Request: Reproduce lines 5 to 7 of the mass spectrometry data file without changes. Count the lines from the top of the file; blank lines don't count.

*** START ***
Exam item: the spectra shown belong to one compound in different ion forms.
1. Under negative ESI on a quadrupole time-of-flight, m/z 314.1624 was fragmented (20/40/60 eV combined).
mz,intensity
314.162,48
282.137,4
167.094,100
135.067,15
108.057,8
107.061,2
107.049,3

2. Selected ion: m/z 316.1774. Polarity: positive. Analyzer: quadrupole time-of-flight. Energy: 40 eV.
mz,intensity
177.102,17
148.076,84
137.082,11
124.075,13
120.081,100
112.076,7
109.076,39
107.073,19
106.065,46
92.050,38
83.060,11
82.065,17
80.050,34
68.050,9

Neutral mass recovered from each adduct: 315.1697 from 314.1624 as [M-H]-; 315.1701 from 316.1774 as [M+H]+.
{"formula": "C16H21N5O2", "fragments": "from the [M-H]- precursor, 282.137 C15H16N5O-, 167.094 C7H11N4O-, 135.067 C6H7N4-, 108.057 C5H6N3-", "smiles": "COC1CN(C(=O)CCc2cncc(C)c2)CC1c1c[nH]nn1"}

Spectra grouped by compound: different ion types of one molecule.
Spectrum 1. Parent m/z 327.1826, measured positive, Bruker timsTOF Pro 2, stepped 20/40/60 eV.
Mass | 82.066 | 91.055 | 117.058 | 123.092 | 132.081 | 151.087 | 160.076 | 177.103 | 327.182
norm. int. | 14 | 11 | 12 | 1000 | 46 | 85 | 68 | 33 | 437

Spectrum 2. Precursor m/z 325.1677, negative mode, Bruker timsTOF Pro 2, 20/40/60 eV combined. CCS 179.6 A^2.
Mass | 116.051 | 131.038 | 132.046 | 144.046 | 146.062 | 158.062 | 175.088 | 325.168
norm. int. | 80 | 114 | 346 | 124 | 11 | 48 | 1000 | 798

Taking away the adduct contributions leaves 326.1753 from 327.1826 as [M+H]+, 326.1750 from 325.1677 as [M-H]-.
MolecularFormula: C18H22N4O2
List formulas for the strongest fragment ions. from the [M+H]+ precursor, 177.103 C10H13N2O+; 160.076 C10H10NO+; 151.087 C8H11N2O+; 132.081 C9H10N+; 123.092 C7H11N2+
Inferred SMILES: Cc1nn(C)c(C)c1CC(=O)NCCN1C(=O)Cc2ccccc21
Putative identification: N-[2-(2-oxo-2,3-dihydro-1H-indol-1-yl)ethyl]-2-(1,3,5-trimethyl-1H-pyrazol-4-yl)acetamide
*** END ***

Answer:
282.137,4
167.094,100
135.067,15